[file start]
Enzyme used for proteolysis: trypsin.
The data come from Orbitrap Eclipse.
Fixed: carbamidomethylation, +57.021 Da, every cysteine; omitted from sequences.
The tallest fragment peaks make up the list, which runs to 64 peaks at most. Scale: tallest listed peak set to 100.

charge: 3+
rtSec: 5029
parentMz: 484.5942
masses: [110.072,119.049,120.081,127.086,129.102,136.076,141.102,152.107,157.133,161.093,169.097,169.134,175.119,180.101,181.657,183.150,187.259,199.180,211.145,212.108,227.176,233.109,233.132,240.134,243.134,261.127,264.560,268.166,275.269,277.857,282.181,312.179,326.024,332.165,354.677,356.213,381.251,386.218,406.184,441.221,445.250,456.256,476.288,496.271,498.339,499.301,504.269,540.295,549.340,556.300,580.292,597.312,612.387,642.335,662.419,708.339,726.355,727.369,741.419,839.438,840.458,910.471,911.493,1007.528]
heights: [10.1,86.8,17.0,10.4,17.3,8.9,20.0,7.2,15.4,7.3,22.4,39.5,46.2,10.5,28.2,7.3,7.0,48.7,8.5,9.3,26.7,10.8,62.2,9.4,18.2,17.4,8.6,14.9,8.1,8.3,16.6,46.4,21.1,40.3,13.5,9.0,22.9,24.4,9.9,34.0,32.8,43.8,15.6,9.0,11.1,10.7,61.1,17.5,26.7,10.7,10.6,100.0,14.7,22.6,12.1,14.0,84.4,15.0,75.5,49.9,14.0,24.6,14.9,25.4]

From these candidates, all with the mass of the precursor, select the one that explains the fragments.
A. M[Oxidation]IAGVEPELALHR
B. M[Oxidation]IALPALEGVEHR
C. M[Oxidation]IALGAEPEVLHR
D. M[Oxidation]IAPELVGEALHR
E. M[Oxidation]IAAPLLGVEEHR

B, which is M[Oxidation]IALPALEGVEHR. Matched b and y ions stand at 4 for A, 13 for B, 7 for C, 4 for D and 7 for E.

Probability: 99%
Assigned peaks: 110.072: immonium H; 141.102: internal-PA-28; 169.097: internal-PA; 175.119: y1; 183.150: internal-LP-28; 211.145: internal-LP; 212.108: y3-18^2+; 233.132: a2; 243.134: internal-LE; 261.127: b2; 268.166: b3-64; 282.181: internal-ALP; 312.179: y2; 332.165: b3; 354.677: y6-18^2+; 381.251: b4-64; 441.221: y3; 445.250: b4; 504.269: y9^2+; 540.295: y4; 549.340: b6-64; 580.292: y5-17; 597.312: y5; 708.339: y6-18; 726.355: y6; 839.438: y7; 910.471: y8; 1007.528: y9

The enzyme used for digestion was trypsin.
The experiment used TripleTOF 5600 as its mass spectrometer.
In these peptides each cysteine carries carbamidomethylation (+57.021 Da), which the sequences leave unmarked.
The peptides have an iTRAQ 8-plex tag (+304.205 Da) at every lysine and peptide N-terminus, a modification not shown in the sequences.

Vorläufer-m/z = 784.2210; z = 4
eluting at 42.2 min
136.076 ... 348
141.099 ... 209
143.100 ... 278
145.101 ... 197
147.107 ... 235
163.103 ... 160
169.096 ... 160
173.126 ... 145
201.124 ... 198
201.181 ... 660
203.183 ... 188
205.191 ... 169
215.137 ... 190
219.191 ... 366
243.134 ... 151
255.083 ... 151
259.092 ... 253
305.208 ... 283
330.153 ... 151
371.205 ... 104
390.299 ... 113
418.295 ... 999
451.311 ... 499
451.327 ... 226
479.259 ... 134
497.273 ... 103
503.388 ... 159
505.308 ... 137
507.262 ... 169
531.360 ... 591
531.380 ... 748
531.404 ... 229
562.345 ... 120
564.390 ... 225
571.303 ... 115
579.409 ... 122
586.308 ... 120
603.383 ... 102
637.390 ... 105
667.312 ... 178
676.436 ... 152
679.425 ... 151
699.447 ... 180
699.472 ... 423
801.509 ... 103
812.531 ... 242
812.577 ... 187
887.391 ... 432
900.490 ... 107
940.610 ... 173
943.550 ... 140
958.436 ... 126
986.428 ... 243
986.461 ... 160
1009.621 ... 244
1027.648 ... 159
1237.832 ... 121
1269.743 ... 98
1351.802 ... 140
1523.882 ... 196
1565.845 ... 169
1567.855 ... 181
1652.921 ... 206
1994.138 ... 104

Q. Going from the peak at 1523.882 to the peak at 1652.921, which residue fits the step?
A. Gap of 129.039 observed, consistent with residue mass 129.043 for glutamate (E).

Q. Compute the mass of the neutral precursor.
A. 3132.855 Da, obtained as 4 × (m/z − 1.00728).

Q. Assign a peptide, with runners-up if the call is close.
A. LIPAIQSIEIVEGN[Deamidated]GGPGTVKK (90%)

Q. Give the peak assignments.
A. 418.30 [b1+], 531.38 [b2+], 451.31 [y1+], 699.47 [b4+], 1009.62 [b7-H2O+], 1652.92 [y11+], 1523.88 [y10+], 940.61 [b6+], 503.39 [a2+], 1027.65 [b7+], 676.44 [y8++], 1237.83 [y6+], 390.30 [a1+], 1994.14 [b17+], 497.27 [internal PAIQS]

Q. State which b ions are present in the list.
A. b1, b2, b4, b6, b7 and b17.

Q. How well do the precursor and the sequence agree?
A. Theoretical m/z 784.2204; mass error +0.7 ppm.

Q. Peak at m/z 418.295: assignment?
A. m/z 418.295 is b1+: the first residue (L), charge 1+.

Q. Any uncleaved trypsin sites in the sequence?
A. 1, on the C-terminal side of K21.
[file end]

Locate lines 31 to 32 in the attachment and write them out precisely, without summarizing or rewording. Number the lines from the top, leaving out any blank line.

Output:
169.096 ... 160
173.126 ... 145